An adultery website with 37 million members looking for secret affairs has been hacked and some personal details posted online.
Hackers have stolen and leaked personal information from Ashley Madison, an international dating site with the tagline: "Life is short. Have an affair."
A group calling themselves The Impact Team claims it has complete access to Ashley Madison's database of members.
It says it also has financial records and other personal information that it is threatening to publish online unless the site closes.
For now the group has released just 40MB of data, including some credit card details and several documents about its parent company Avid Life Media (ALM), it is reported.
But the group says it is prepared to release all customer records, including the "secret sexual fantasies" of members, unless the site is closed.
The group has also compromised two other dating sites; Cougar Life and Established Men.
These sites are also owned by ALM.
The hackers said in a statement: "Avid Life Media has been instructed to take Ashley Madison and Established Men offline permanently in all forms, or we will release all customer records, including profiles with all the customers' secret sexual fantasies and matching credit card transactions, real names and addresses, and employee documents and emails.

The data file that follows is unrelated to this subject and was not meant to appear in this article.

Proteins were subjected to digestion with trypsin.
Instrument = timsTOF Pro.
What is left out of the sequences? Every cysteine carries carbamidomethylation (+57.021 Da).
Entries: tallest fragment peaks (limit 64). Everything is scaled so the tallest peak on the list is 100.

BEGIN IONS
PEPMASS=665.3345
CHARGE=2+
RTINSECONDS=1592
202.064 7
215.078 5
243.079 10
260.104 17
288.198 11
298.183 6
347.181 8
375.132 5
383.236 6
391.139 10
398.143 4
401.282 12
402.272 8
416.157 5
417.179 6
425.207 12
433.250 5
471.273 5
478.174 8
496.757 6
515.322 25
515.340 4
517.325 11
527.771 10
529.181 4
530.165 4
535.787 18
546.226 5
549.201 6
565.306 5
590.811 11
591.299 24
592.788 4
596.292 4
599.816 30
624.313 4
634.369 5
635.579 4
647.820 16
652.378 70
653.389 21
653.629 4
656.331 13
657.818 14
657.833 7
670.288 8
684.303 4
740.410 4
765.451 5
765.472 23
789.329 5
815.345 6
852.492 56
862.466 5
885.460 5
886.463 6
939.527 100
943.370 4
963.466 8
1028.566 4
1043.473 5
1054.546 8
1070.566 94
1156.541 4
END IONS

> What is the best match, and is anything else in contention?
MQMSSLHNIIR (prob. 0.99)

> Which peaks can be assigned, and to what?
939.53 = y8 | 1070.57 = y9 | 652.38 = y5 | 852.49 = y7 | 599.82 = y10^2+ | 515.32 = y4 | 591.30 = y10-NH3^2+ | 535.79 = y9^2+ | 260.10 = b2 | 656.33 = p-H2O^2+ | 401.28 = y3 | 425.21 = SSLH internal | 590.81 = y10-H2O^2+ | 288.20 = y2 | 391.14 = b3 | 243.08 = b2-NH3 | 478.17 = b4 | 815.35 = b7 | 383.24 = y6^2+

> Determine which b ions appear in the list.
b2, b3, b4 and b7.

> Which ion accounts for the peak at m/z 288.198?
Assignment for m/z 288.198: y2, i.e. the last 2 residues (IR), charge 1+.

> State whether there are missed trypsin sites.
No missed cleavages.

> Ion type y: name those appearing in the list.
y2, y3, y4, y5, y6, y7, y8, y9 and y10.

"The other websites may stay online."
The hackers' main issue with the adultery site seems to be a leavers' fee that the company charges users.
The site offers a "full delete" of data for a fee should a user choose to leave the service permanently.
Although it is possible to be anonymous on the site for free, Ashley Madison says the delete option is a way to remove data from their servers.
But The Impact Team claims that details such as real name and address are never deleted.
In their own statement, ALM said: "We apologise for this unprovoked and criminal intrusion into our customers' information.
"The current business world has proven to be one in which no company's online assets are safe from cyber-vandalism, with Avid Life Media being only the latest among many companies to have been attacked, despite investing in the latest privacy and security technologies.
"At this time, we have been able to secure our sites, and close the unauthorised access points. We are working with law enforcement agencies, which are investigating this criminal act.
"Any and all parties responsible for this act of cyber-terrorism will be held responsible."
In a 2012 study by online rights campaign group EFF, Ashley Madison was praised for the way it deleted data after a user closed their account.